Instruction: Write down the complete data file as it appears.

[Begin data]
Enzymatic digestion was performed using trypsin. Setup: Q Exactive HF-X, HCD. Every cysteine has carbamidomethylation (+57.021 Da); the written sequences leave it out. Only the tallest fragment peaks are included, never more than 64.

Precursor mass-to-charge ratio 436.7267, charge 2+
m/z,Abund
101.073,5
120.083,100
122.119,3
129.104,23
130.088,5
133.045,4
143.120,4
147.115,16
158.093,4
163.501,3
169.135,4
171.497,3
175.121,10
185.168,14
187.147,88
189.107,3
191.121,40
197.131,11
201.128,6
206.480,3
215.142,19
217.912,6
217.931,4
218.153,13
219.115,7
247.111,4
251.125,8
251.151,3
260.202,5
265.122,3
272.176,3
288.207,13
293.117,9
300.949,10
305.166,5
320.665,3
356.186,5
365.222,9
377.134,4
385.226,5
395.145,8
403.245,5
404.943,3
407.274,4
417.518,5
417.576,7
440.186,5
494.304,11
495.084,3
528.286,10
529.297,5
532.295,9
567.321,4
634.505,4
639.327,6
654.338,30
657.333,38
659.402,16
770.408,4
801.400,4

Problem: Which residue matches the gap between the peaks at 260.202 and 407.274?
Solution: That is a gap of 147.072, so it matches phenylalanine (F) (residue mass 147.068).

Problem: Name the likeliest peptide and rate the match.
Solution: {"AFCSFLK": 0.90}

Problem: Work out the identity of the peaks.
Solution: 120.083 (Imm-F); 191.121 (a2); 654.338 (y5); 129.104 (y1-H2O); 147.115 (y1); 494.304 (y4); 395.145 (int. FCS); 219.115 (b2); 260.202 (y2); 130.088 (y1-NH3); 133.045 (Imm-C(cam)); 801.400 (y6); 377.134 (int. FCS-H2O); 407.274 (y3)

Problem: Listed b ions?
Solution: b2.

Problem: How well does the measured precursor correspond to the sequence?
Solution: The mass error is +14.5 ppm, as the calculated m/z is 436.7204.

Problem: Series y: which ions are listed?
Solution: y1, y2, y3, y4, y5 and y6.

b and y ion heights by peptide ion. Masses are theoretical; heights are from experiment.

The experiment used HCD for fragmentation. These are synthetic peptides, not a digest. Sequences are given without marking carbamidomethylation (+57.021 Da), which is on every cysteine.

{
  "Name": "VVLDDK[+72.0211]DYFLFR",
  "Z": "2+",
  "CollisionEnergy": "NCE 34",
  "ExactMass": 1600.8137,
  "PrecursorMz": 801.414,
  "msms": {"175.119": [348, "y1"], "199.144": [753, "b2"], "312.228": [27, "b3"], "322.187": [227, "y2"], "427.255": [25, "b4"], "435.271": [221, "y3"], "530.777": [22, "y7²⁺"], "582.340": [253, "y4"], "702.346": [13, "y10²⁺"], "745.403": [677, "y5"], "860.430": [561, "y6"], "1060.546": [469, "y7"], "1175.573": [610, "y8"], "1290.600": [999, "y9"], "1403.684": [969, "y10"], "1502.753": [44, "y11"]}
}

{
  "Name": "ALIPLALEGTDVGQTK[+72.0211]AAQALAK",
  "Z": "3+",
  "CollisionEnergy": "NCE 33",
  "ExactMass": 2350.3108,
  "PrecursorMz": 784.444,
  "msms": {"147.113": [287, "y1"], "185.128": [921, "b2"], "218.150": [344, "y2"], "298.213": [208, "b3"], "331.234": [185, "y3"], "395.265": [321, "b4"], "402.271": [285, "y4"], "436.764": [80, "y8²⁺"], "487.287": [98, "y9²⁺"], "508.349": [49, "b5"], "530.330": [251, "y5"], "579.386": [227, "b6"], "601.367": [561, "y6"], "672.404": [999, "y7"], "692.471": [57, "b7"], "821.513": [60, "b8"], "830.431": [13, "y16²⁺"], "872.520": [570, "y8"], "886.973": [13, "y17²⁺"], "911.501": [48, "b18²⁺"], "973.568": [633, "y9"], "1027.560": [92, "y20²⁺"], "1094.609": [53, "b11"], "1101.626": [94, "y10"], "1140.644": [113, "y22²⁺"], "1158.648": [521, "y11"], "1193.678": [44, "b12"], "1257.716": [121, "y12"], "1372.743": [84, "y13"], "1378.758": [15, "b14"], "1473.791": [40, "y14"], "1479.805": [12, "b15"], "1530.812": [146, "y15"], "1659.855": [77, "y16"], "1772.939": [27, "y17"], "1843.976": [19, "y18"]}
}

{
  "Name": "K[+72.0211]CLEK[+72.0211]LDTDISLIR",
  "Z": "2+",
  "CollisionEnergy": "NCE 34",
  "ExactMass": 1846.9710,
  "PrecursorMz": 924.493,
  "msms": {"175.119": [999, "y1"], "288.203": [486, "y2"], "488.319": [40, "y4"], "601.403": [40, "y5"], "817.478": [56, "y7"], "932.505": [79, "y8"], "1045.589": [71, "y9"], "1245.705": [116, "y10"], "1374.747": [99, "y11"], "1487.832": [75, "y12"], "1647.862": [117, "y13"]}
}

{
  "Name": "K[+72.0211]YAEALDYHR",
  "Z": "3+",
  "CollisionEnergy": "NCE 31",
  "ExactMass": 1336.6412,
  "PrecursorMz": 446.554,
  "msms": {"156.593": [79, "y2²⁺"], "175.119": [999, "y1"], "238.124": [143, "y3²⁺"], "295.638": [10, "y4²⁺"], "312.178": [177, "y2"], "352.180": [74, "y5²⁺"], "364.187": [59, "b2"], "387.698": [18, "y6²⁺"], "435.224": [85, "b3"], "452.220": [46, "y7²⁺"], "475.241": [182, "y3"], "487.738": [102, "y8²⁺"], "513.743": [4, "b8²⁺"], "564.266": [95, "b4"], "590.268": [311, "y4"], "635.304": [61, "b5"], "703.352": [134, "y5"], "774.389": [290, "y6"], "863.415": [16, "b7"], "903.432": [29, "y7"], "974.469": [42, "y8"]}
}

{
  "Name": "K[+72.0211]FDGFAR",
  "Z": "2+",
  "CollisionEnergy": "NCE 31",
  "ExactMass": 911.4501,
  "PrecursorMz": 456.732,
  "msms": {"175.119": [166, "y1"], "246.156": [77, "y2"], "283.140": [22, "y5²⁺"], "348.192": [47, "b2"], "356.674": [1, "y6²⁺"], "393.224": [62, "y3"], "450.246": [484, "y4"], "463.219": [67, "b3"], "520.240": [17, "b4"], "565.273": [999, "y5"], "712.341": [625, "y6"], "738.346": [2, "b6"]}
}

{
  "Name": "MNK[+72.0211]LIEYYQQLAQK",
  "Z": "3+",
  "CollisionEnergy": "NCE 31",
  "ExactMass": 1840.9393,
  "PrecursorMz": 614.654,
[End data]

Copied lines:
Enzymatic digestion was performed using trypsin. Setup: Q Exactive HF-X, HCD. Every cysteine has carbamidomethylation (+57.021 Da); the written sequences leave it out. Only the tallest fragment peaks are included, never more than 64.

Precursor mass-to-charge ratio 436.7267, charge 2+
m/z,Abund
101.073,5
120.083,100
122.119,3
129.104,23
130.088,5
133.045,4
143.120,4
147.115,16
158.093,4
163.501,3
169.135,4
171.497,3
175.121,10
185.168,14
187.147,88
189.107,3
191.121,40
197.131,11
201.128,6
206.480,3
215.142,19
217.912,6
217.931,4
218.153,13
219.115,7
247.111,4
251.125,8
251.151,3
260.202,5
265.122,3
272.176,3
288.207,13
293.117,9
300.949,10
305.166,5
320.665,3
356.186,5
365.222,9
377.134,4
385.226,5
395.145,8
403.245,5
404.943,3
407.274,4
417.518,5
417.576,7
440.186,5
494.304,11
495.084,3
528.286,10
529.297,5
532.295,9
567.321,4
634.505,4
639.327,6
654.338,30
657.333,38
659.402,16
770.408,4
801.400,4

Problem: Which residue matches the gap between the peaks at 260.202 and 407.274?
Solution: That is a gap of 147.072, so it matches phenylalanine (F) (residue mass 147.068).

Problem: Name the likeliest peptide and rate the match.
Solution: {"AFCSFLK": 0.90}

Problem: Work out the identity of the peaks.
Solution: 120.083 (Imm-F); 191.121 (a2); 654.338 (y5); 129.104 (y1-H2O); 147.115 (y1); 494.304 (y4); 395.145 (int. FCS); 219.115 (b2); 260.202 (y2); 130.088 (y1-NH3); 133.045 (Imm-C(cam)); 801.400 (y6); 377.134 (int. FCS-H2O); 407.274 (y3)

Problem: Listed b ions?
Solution: b2.

Problem: How well does the measured precursor correspond to the sequence?
Solution: The mass error is +14.5 ppm, as the calculated m/z is 436.7204.

Problem: Series y: which ions are listed?
Solution: y1, y2, y3, y4, y5 and y6.

b and y ion heights by peptide ion. Masses are theoretical; heights are from experiment.

The experiment used HCD for fragmentation. These are synthetic peptides, not a digest. Sequences are given without marking carbamidomethylation (+57.021 Da), which is on every cysteine.

{
  "Name": "VVLDDK[+72.0211]DYFLFR",
  "Z": "2+",
  "CollisionEnergy": "NCE 34",
  "ExactMass": 1600.8137,
  "PrecursorMz": 801.414,
  "msms": {"175.119": [348, "y1"], "199.144": [753, "b2"], "312.228": [27, "b3"], "322.187": [227, "y2"], "427.255": [25, "b4"], "435.271": [221, "y3"], "530.777": [22, "y7²⁺"], "582.340": [253, "y4"], "702.346": [13, "y10²⁺"], "745.403": [677, "y5"], "860.430": [561, "y6"], "1060.546": [469, "y7"], "1175.573": [610, "y8"], "1290.600": [999, "y9"], "1403.684": [969, "y10"], "1502.753": [44, "y11"]}
}

{
  "Name": "ALIPLALEGTDVGQTK[+72.0211]AAQALAK",
  "Z": "3+",
  "CollisionEnergy": "NCE 33",
  "ExactMass": 2350.3108,
  "PrecursorMz": 784.444,
  "msms": {"147.113": [287, "y1"], "185.128": [921, "b2"], "218.150": [344, "y2"], "298.213": [208, "b3"], "331.234": [185, "y3"], "395.265": [321, "b4"], "402.271": [285, "y4"], "436.764": [80, "y8²⁺"], "487.287": [98, "y9²⁺"], "508.349": [49, "b5"], "530.330": [251, "y5"], "579.386": [227, "b6"], "601.367": [561, "y6"], "672.404": [999, "y7"], "692.471": [57, "b7"], "821.513": [60, "b8"], "830.431": [13, "y16²⁺"], "872.520": [570, "y8"], "886.973": [13, "y17²⁺"], "911.501": [48, "b18²⁺"], "973.568": [633, "y9"], "1027.560": [92, "y20²⁺"], "1094.609": [53, "b11"], "1101.626": [94, "y10"], "1140.644": [113, "y22²⁺"], "1158.648": [521, "y11"], "1193.678": [44, "b12"], "1257.716": [121, "y12"], "1372.743": [84, "y13"], "1378.758": [15, "b14"], "1473.791": [40, "y14"], "1479.805": [12, "b15"], "1530.812": [146, "y15"], "1659.855": [77, "y16"], "1772.939": [27, "y17"], "1843.976": [19, "y18"]}
}

{
  "Name": "K[+72.0211]CLEK[+72.0211]LDTDISLIR",
  "Z": "2+",
  "CollisionEnergy": "NCE 34",
  "ExactMass": 1846.9710,
  "PrecursorMz": 924.493,
  "msms": {"175.119": [999, "y1"], "288.203": [486, "y2"], "488.319": [40, "y4"], "601.403": [40, "y5"], "817.478": [56, "y7"], "932.505": [79, "y8"], "1045.589": [71, "y9"], "1245.705": [116, "y10"], "1374.747": [99, "y11"], "1487.832": [75, "y12"], "1647.862": [117, "y13"]}
}

{
  "Name": "K[+72.0211]YAEALDYHR",
  "Z": "3+",
  "CollisionEnergy": "NCE 31",
  "ExactMass": 1336.6412,
  "PrecursorMz": 446.554,
  "msms": {"156.593": [79, "y2²⁺"], "175.119": [999, "y1"], "238.124": [143, "y3²⁺"], "295.638": [10, "y4²⁺"], "312.178": [177, "y2"], "352.180": [74, "y5²⁺"], "364.187": [59, "b2"], "387.698": [18, "y6²⁺"], "435.224": [85, "b3"], "452.220": [46, "y7²⁺"], "475.241": [182, "y3"], "487.738": [102, "y8²⁺"], "513.743": [4, "b8²⁺"], "564.266": [95, "b4"], "590.268": [311, "y4"], "635.304": [61, "b5"], "703.352": [134, "y5"], "774.389": [290, "y6"], "863.415": [16, "b7"], "903.432": [29, "y7"], "974.469": [42, "y8"]}
}

{
  "Name": "K[+72.0211]FDGFAR",
  "Z": "2+",
  "CollisionEnergy": "NCE 31",
  "ExactMass": 911.4501,
  "PrecursorMz": 456.732,
  "msms": {"175.119": [166, "y1"], "246.156": [77, "y2"], "283.140": [22, "y5²⁺"], "348.192": [47, "b2"], "356.674": [1, "y6²⁺"], "393.224": [62, "y3"], "450.246": [484, "y4"], "463.219": [67, "b3"], "520.240": [17, "b4"], "565.273": [999, "y5"], "712.341": [625, "y6"], "738.346": [2, "b6"]}
}

{
  "Name": "MNK[+72.0211]LIEYYQQLAQK",
  "Z": "3+",
  "CollisionEnergy": "NCE 31",
  "ExactMass": 1840.9393,
  "PrecursorMz": 614.654,